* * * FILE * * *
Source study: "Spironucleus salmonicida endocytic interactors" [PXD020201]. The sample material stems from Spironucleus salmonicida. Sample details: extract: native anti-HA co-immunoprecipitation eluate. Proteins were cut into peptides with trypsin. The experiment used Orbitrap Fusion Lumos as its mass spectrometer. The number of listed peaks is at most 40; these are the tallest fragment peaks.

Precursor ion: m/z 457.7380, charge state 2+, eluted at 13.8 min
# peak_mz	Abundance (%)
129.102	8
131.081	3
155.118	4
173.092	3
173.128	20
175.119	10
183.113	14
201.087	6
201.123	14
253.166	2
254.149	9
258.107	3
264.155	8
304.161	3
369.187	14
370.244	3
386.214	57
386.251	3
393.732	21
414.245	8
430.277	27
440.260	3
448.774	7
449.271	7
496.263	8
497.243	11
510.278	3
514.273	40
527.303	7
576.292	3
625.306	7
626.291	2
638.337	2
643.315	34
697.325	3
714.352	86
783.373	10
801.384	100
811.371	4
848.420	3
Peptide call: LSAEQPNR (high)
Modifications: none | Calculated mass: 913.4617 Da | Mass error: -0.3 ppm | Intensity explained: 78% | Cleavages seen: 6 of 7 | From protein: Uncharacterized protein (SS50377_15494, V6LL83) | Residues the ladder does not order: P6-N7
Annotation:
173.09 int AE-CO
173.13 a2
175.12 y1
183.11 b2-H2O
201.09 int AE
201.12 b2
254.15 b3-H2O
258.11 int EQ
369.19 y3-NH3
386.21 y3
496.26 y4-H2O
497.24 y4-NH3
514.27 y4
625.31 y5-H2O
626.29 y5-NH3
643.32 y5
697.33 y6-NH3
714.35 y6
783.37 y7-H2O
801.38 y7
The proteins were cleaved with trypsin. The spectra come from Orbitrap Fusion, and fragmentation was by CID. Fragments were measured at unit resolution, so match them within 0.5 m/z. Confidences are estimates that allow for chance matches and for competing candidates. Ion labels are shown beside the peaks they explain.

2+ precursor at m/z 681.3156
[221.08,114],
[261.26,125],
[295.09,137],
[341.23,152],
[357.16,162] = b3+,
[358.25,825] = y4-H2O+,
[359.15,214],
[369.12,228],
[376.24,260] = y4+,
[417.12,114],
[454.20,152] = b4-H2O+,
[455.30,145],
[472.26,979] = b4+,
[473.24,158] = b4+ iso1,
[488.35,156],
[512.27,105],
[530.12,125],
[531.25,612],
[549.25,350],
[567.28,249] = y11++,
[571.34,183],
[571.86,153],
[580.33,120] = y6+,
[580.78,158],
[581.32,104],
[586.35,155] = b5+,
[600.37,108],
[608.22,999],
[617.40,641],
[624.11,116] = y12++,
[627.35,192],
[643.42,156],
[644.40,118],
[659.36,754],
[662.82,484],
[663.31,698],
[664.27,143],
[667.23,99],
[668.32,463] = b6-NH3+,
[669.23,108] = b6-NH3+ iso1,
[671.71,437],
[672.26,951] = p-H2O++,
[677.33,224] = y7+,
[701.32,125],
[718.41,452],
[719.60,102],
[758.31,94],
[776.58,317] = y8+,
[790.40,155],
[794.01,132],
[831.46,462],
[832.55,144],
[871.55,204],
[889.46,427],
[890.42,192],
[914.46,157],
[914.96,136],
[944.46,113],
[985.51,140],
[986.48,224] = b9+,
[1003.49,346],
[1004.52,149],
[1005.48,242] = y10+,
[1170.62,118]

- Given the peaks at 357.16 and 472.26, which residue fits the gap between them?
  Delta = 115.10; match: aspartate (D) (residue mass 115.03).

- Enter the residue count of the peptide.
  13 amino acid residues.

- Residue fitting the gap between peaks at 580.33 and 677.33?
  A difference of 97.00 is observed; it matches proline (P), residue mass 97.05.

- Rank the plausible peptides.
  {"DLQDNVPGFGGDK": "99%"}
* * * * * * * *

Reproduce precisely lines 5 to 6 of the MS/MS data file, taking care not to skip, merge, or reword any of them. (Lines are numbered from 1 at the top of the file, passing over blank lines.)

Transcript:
131.081	3
155.118	4